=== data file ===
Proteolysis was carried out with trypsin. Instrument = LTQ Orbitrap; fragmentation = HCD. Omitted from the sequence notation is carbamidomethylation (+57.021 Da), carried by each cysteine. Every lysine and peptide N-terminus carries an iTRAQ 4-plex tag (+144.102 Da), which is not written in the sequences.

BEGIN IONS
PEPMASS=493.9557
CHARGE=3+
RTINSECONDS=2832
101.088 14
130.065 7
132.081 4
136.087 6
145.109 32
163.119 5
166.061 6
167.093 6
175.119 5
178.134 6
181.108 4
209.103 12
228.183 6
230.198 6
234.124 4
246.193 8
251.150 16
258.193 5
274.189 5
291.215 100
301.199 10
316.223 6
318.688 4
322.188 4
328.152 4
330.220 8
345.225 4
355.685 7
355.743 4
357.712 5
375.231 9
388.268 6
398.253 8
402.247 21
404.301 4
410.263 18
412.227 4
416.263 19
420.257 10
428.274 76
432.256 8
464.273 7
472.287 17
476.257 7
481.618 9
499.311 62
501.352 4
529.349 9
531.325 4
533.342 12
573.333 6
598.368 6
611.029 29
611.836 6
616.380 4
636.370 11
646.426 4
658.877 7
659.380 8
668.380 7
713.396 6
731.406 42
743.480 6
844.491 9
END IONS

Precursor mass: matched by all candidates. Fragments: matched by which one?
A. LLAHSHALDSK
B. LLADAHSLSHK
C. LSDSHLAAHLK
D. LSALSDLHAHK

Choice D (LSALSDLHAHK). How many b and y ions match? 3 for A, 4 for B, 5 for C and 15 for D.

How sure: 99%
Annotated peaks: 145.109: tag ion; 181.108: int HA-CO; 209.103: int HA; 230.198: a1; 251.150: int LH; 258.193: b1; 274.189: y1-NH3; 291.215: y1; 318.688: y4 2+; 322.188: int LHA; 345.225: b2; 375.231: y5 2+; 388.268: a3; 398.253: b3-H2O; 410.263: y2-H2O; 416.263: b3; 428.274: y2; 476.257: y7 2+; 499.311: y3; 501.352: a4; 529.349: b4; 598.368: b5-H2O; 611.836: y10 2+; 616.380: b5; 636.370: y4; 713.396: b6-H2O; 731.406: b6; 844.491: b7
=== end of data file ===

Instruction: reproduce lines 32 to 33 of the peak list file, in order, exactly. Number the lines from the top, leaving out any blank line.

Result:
345.225 4
355.685 7